Three tips for increasing tenant engagement around energy | U.S. Green Building Council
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Building occupants directly and indirectly control a significant portion of a facility’s energy use. Positive engagement with building tenants is smart energy management, to be sure—but it’s also a sound business strategy.

Here are three of the biggest reasons to hop on the tenant engagement bandwagon relative to your building’s energy use, along with three ways to get started today.

1. Tenants consume a lot of energy—give them the visibility they need to reduce costs.

No matter what sort of hyper-efficient equipment you’ve got running your building, you’re at the mercy of your tenants for a significant component of your energy bill, making it important to emphasize tenant education and behavior change strategies.

Countless studies have shown that engaging tenants in energy efforts can have a big payoff for landlords and property managers of multi-tenant buildings, such as one report from the EPAthat says plug loads can exceed 30% of the total bill for commercial properties. 

The share of costs resulting from tenants is rising, too. The Department of Energy estimates that those plug load demands I just mentioned are increasing twice as fast as overall energy usage in commercial buildings. And that’s just plug load—consider the impact when you factor in lighting, HVAC, refrigeration equipment, and other loads.

Reducing tenant energy use can also have a big impact on the energy performance and costs of the building as a whole. As firms like Vornado Realty Trust and Brandywine Realty Trust have found, according to the EPA, providing tenants with visibility into their energy costs can lead to cost reductions for tenants and improved ENERGY STAR scores for the property overall.

Vornado earned ENERGY STAR Certification for a New York City property in 2008, but was able to further increase the property’s score from 80 that first year to 88 in 2012 by engaging tenants and providing visibility into their consumption through online tools like Vornado’s Energy Information Portal.

2. Happy tenants stay put, so show them you care.

Retention rates for tenants have an enormous impact on the profitability of a commercial property As Jones Lang LaSalle found in its study “The Cost of Losing a Tenant,” it can take up to two years to regain lost income from a single tenant leaving a property.

Providing tenants with visibility into their energy use, through tools like energy intelligence software and engagement platforms like WeSpire, can drive higher engagement and satisfaction with the property team.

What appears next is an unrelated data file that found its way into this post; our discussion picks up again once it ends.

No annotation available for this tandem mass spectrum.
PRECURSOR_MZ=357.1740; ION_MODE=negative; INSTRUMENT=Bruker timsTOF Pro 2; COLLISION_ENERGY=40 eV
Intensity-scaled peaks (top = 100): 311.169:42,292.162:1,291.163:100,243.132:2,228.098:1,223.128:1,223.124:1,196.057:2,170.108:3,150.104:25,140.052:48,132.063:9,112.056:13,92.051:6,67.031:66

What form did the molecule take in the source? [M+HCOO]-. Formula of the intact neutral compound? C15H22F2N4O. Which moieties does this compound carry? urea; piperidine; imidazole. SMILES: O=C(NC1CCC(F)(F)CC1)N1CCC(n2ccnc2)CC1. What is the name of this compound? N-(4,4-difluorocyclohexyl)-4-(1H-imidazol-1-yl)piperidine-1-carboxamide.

Beacon Capital Partners’ Managing Director Al Scaramelli demonstrated this by running a four-tenant competition within the firm’s Boston flagship property at One Beacon Street, using a “car race” status board in the lobby to track tenants’ performance against baseline consumption patterns. The winning tenant, Environmental Resources Management (ERM), found the competition helped them reduce operating expenses and engage their own employees—and strengthened the tenant’s relationship with their landlord.

3. You’ll need to engage tenants to comply with the law—so help them win recognition in the process.

Building owners and property managers responsible for complying with local energy disclosure regulations and benchmarking through ENERGY STAR Portfolio Manager know that obtaining energy data from tenants can be a challenge, especially when tenants pay for utilities directly. Tenants who engage with energy management practices at the property are more likely to make the effort to help the property team assemble the data they need to comply. 

To help incentivize tenants to be more involved in energy management, property teams can leverage opportunities to help their tenants achieve recognition for their energy efforts with the new Tenant Star program recently signed into law as part of the Energy-Efficiency Improvement Act of 2015.

In closing, the old chestnut that “knowledge is power” is key to lowering energy costs in a multi-tenant building. Engaging with tenants about the value of energy management and arming them with the tools and know-how to lower costs results in more strategic energy use that benefits both building owners and occupants.  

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